It’s important to remember that Apple’s historical success has often relied not on being first with a technology, but on providing the best iteration on it — as it did with both MP3 players (the iPod) and smartphones (the iPhone).
In this case, Apple has already doubled the capabilities of most “extended reality” headsets by allowing users to transition easily from VR to AR mode — and improved the user experience, resolution and capabilities of both. VR-only headsets have until now basically isolated the wearer from their environment and were even mocked for causing users to bump into objects around them. Meanwhile, AR headsets were bulky and lacked enough applications to make them useful to consumers.
Now, though, Apple will soon undoubtedly usher in many more novel ways of using this technology. With the iPhone’s App Store, for instance, tens of thousands of third-party developers created over a million apps for consumers, which solidified the iPhone’s role not just as a mobile phone, but a mobile computing platform. These apps will be available to Vision Pro users as well.
Much of the iPhone app store’s billions of dollars of revenue was driven by mobile video games, an industry that during the pandemic eclipsed sports and movies combined. VR gaming, along with virtual fitness and corporate training, has been among the few bright spots for the fledgling technology, but until now, VR users’ isolation from other people in the same room capped its potential.
But Apple is ushering in more than better VR simulation. Content from Disney, whose CEO Bob Iger appeared alongside Apple CEO Tim Cook at the product launch this week, will be available when Vision Pro is released next year. The ability to project large virtual 3D screens onto the room around you complete with spatial audio, which simulates sound coming from anywhere in your environment, could eventually make obsolete not only trips to the movie theater, but also wall-mounted TVs. CNN’s Kelly described watching “Avatar 2” on the Vision Pro as “surreal, seemingly placing me right in the ocean with these fictional creatures.”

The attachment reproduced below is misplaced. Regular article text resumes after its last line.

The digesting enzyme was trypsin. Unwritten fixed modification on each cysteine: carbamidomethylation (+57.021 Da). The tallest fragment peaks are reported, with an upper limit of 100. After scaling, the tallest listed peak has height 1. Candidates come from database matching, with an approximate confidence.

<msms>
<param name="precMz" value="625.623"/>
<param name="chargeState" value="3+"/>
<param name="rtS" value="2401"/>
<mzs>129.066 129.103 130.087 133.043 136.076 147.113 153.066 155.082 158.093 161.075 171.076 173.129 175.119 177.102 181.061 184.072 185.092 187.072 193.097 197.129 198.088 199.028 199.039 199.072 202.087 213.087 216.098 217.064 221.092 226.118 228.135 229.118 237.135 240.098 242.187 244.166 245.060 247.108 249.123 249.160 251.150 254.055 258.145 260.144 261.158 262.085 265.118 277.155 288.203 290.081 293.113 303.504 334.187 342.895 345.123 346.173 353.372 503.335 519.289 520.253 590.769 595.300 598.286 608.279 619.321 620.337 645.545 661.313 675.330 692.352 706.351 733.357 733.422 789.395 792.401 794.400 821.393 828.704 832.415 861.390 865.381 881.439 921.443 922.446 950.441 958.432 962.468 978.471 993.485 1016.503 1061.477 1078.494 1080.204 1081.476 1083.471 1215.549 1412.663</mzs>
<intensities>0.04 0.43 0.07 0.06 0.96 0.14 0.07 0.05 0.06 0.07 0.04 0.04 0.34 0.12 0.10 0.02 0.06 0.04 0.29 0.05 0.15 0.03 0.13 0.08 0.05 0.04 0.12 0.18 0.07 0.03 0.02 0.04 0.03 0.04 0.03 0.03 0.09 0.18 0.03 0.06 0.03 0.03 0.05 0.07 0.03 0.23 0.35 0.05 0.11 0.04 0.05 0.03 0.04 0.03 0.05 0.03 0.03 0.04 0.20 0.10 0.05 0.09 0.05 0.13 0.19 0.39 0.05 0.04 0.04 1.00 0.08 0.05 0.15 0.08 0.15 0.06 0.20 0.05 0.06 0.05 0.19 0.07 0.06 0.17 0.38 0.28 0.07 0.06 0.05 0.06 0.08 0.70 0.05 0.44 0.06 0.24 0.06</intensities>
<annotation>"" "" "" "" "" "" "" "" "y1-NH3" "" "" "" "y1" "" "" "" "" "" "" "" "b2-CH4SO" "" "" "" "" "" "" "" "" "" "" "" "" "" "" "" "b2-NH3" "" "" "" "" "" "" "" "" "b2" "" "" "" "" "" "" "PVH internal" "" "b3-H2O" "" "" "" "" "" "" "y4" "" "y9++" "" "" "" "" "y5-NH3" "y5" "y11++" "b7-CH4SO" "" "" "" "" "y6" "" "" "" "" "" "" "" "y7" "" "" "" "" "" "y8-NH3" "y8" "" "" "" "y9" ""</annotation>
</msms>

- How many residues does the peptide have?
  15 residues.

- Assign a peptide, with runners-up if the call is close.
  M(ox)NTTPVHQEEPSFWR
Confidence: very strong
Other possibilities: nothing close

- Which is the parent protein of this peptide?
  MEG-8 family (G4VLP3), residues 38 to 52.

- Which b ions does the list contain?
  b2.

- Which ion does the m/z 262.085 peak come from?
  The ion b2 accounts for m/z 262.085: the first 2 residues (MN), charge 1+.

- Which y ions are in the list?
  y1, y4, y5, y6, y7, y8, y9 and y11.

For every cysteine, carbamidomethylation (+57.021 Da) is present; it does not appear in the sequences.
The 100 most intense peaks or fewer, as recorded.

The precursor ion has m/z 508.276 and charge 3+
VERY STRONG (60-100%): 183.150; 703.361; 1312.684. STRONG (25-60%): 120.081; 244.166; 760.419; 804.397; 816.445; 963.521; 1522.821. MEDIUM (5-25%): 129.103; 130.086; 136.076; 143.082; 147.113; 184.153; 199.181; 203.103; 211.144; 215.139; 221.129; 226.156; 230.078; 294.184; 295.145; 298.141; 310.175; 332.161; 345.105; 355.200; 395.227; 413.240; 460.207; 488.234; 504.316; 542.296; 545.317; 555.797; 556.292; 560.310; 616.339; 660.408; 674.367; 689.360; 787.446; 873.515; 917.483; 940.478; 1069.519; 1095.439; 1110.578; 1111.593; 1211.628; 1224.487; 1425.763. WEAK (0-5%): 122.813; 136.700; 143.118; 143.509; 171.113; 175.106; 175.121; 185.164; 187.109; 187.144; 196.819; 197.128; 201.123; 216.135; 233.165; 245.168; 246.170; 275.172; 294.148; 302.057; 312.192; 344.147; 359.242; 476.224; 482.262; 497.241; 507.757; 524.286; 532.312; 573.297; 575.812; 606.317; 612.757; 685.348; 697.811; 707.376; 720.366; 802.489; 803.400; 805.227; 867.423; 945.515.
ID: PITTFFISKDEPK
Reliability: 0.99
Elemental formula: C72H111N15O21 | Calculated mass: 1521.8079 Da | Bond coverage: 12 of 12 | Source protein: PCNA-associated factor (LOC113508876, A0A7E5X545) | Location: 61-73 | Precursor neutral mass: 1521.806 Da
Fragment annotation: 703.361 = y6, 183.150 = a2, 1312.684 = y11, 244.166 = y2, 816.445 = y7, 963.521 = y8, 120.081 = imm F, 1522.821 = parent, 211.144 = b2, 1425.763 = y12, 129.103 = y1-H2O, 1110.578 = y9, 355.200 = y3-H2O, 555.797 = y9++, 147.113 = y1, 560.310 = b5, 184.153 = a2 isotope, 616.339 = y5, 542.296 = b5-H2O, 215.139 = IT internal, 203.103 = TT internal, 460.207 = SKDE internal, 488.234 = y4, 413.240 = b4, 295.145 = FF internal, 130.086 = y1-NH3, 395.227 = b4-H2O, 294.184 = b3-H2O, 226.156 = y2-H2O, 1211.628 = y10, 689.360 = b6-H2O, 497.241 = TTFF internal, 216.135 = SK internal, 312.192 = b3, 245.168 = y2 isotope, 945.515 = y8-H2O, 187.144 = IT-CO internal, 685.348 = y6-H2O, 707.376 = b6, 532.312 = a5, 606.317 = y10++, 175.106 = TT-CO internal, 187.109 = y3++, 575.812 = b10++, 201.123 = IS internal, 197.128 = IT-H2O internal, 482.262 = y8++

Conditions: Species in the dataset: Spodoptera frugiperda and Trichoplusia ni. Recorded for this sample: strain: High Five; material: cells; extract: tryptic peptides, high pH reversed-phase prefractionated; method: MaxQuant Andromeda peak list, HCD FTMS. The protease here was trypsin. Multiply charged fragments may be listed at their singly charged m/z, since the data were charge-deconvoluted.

While Vision Pro’s $3,499 price is admittedly too high for most consumers, Apple has often succeeded by launching new products as high-end status symbols before bringing them down to mass consumer price points. The first Macintosh was $7,299 in today’s inflated dollars, a turnoff despite its eye-popping graphical user interface that was a generation ahead of the text-based MS-DOS PCs of the time. And most businesses preferred to give their employees cheaper, dumber phones than the iPhone, but we all know how that turned out.
Apple is also likely to soon solve the problems of size, weight and comfort that have plagued VR headsets ever since Harvard professor Ivan Sutherland created the first computer controlled one in 1968, which was so heavy and cumbersome it was jokingly called the “Sword of Damocles.” Apple has shown us it can make users swoon from its combination of functionality and miniaturization (a phenomenon mocked by a “Saturday Night Live” skit on the ever-shrinking “iPod micro”).
Get our free weekly newsletter
While the first version of Vision Pro will undoubtedly have kinks that need to be worked out, like a short-lived battery with an unwieldy wire, we should remember that the first Mac was also very limited and wasn’t initially a financial success. Yet its user-friendly interface laid the foundation for a new way of computing, just as the iPhone did a generation later.
When “Good Morning America” asked Cook what he thought the biggest surprise about the new product would be, he replied: “probably the magnitude of what it does. It’ll do anything your Mac or iPhone can do — and more.”
And that’s why I believe that over time Apple’s Vision Pro will actually make science fiction scenarios of ubiquitous computing a reality. While the first version won’t be as compact as the glasses in “Westworld” or “Ready Player One,” it won’t be long before you’ll be able to place large screens all around you and manipulate what’s in them, a la “Minority Report.” Unlike Tom Cruise, you won’t even need gloves.